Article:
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World: Global Overcrowding -- Race To The City (Part 1)

  • Don Hill

People on earth are growing more numerous, more mobile, older on average, and -- like sardines in a can -- more crammed together. Now, says the UN Population Division, they are becoming dramatically more urbanized.

Prague, 31 July 2003 (RFE/RL) -- Sometime in this decade, humankind will saunter past a historic turning point: for the first time in human history, more of us will live in cities than in the countryside.

As head of the United Nations Population Division, Joseph Chamie is the world's highest-ranking official in charge of tracking such things. From one perspective, he says, this development, projected for the year 2007, is nothing new.

From another, he told RFE/RL in a telephone interview, it is having an earth-shaking impact on human life. "I think it's mainly symbolic. It has been going on for thousands of years -- people moving from hunting and gathering and farming, and moving to cities, especially along waterways, seacoasts and so on," Chamie said.

The human population shift goes back to the days of prehistory. Gradually, human beings began to abandon life as nomadic hunter-gatherers and joined a trend of settling in small communities as farmers. In some cases, these small communities became larger ones, allowing people to specialize as craftsmen, soldiers, rulers, and merchants.

Then, most often at places where one form of transportation yielded to another -- at seaports and road crossings or where rivers became navigable -- cities developed and, along with cities, industrialization.

There are in the world still nomads and hunter-gatherers. There are farmers and townspeople. What will happen in 2007, Chamie said, is merely that for the first time, the number of people living in cities will outnumber all the rest.

But in Chamie's field of demographics, such seemingly unimportant events have strong significance. The inexorable growth of urban populations is both the cause and the effect of what he calls "seismic" and "revolutionary" changes in the way people live.

In the developed nations of Western Europe, populations are declining and, on average, aging. The Population Division's numbers show that this trend is even more pronounced in Eastern Europe and the Russian Federation. Elsewhere, however, population growth continues to be, in the word most often used, "explosive."

"We have to be very clear about this: We're still growing. The world's population is still growing at [an annual rate of] 77 million. I don't want you to make the mistake that population growth is over now. We will continue growing for a number of decades, probably throughout the 21st century," Chamie said.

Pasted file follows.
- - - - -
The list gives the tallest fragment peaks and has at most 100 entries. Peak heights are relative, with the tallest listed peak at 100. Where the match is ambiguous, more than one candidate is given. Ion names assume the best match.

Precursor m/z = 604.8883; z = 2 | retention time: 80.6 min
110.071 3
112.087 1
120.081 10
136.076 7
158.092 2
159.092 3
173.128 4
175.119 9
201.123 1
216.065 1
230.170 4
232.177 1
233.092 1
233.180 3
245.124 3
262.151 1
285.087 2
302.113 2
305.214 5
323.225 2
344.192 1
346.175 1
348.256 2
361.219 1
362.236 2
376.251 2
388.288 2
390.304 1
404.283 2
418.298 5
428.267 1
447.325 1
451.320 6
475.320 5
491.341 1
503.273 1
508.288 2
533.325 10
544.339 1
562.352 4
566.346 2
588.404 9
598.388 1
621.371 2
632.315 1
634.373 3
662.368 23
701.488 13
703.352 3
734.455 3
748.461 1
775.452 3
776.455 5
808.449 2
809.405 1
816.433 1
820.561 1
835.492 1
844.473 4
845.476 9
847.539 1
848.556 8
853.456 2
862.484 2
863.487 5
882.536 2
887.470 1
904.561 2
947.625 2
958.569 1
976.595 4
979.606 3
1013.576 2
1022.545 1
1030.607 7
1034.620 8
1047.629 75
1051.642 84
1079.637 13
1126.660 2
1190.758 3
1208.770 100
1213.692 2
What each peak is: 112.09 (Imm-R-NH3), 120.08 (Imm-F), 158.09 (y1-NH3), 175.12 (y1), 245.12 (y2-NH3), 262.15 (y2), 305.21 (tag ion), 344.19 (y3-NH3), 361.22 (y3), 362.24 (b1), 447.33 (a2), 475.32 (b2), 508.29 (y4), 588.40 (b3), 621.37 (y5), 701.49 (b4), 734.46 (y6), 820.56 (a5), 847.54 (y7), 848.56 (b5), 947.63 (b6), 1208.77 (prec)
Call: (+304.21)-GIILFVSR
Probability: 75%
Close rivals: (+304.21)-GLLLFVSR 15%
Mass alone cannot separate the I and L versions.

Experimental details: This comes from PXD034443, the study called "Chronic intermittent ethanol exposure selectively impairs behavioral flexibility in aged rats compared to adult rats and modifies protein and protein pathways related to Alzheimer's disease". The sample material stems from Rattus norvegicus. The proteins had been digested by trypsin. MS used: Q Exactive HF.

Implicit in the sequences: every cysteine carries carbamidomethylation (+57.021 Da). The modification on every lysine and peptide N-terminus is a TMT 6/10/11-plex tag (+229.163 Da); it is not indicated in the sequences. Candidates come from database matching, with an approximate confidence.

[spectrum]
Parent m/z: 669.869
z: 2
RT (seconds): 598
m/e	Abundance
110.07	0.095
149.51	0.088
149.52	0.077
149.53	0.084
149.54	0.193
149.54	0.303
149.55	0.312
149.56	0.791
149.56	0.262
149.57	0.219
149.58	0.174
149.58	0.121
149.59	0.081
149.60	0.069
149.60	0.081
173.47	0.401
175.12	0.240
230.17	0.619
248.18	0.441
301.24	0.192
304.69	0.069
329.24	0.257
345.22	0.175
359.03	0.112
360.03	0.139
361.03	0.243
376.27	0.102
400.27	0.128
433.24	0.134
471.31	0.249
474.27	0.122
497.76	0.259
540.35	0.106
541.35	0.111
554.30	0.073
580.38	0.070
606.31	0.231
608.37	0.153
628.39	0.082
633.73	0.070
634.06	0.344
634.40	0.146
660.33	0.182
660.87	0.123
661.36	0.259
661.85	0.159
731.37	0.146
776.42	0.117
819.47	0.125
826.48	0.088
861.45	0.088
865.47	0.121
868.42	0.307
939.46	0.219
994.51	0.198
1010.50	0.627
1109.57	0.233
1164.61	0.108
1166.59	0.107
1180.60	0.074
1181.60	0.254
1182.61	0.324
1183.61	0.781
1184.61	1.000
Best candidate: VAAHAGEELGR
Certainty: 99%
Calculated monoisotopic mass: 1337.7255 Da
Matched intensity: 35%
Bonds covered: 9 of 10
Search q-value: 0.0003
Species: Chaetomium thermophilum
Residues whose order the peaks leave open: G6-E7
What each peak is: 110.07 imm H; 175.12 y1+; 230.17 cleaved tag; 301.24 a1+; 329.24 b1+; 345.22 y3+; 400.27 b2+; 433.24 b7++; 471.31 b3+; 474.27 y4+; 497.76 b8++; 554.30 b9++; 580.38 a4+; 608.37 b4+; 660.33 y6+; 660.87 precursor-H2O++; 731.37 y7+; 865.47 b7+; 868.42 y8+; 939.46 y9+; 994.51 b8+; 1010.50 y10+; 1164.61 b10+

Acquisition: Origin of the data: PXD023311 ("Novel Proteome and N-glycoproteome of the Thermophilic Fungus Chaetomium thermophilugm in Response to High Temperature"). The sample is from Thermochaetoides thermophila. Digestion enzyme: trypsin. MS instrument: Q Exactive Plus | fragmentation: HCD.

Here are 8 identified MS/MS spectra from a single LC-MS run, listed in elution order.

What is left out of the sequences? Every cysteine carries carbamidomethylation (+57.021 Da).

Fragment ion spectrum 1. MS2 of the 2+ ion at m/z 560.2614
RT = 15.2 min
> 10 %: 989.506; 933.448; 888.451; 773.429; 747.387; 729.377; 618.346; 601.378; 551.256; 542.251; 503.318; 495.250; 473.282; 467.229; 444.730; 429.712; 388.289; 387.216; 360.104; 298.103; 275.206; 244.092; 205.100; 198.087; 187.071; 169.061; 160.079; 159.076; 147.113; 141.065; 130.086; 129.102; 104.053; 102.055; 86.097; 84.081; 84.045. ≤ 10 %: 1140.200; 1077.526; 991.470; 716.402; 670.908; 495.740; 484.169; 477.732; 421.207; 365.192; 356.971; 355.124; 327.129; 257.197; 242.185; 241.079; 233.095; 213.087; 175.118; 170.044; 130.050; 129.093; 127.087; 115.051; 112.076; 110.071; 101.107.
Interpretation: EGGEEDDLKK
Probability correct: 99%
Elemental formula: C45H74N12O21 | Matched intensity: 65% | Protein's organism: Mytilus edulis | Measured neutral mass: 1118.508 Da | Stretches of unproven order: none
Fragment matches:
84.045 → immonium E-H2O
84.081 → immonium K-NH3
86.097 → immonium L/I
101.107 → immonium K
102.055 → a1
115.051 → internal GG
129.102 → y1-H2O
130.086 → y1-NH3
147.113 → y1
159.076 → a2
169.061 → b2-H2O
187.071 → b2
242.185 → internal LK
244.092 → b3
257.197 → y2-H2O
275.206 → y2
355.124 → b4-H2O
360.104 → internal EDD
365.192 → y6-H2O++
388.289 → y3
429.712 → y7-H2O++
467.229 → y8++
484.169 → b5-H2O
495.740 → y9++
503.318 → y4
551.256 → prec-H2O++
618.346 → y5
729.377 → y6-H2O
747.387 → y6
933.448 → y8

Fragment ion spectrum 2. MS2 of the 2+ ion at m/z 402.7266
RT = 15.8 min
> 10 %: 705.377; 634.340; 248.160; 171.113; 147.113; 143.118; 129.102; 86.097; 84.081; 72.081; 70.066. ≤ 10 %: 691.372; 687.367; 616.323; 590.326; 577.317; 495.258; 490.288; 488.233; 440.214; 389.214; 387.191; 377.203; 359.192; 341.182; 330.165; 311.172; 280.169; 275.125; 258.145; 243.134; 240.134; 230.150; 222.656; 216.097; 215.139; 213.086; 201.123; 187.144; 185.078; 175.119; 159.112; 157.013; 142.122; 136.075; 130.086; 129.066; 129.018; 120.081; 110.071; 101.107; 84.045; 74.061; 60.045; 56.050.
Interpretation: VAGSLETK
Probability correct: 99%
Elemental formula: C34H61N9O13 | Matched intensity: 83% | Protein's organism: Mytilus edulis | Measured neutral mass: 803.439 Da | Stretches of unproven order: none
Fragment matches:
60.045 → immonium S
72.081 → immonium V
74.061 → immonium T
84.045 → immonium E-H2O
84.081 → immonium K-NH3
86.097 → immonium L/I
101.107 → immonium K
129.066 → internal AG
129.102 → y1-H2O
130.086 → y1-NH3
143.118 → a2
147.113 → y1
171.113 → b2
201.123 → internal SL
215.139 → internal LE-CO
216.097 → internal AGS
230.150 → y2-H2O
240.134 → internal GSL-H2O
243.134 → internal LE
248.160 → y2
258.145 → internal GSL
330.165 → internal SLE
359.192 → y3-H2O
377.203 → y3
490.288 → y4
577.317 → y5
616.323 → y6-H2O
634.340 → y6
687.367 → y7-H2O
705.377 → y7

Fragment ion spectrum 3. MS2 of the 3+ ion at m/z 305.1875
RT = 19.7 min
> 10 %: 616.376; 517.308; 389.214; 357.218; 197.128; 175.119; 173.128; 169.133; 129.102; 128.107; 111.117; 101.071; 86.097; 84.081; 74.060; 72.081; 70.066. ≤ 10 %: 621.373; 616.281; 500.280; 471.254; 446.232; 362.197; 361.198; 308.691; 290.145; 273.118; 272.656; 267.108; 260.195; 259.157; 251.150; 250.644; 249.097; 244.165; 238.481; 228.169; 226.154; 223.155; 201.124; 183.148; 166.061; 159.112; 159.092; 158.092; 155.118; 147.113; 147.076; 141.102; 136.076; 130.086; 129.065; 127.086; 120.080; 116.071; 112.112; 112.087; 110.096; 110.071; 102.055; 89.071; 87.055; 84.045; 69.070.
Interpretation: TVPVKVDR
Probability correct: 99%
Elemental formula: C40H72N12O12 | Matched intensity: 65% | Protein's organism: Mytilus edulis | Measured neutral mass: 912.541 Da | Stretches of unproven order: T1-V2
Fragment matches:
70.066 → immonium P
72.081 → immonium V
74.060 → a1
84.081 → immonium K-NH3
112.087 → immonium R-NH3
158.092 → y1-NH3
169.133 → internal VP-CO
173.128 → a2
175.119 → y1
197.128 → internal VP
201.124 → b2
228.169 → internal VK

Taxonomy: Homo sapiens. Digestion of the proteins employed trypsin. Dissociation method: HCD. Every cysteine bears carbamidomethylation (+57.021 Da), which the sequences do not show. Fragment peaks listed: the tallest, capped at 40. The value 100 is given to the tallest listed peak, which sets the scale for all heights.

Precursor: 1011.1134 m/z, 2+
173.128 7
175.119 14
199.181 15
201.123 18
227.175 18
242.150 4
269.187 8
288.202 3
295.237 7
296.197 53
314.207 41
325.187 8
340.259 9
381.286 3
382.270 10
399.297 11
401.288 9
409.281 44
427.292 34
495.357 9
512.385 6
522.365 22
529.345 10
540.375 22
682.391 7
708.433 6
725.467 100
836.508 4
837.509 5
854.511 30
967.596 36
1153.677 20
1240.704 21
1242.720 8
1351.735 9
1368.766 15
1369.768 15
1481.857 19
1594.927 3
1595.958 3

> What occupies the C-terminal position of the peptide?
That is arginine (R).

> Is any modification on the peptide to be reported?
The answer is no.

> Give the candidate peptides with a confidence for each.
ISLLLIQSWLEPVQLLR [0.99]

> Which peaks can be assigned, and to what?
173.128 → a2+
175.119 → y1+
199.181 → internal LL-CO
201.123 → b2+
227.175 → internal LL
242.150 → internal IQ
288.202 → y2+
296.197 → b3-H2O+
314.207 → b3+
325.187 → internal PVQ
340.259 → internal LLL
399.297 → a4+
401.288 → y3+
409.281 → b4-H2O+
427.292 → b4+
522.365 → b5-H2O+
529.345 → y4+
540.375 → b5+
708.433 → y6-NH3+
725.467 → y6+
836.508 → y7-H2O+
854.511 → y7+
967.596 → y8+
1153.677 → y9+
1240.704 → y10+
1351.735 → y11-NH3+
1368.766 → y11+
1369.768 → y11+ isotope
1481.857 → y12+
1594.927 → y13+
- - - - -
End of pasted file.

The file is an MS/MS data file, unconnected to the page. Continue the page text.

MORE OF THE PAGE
The Population Division chief said that for every two people on our already crowded earth, there are likely to be three by the end of this century. "We estimate that we are probably going to add another nearly 3 billion people by mid-century. And this is an enormous amount. And it is occurring -- nearly all of it, over 95 percent of it -- is occurring in the developing countries. India alone accounts for about one-fifth -- 20 percent -- of the annual growth in the world's population today," Chamie said.

Population prediction is, of course, a tricky art. Seers have, over the centuries, forecast world famines at population levels lower than those that already exist. Localized famines do occur in today's world, but, as Chamie notes, obesity and overconsumption have emerged as one of the world's leading public-health issues.

The Population Division's data show that the trend toward shrinking populations and aging ones began in postwar Europe and is moving westward, to the Americas. The United States is the last remaining fully industrialized nation whose birthrate exceeds the two-plus children per woman needed to maintain population levels. The trend, Chamie said, has not, however, touched much of Asia at all.

"And there are six countries in the world that account for about half of the yearly growth in the world. That is India, China, Pakistan, Nigeria, Bangladesh, and Indonesia," Chamie said.

Chamie said that his organization's projections suggest that population growth on the earth has ultimate limits. Soon after the end of this century, he said, we can look for the world population annual growth rate to hit its ceiling.

"But in the longer term, 75 to 100 years, we project and understand that the world's population [growth] will be slowing down and probably peaking at below 10 billion and that would be near the beginning of 2100," Chamie said.

As people increase in numbers in some places, reduce the number of children they produce in others, accommodate to metropolitan life and grow older, Chamie said they also are responding to society's problems. The second part of this two-part series will examine some of the changes.

(RFE/RL will issue Part 2 of this population feature tomorrow)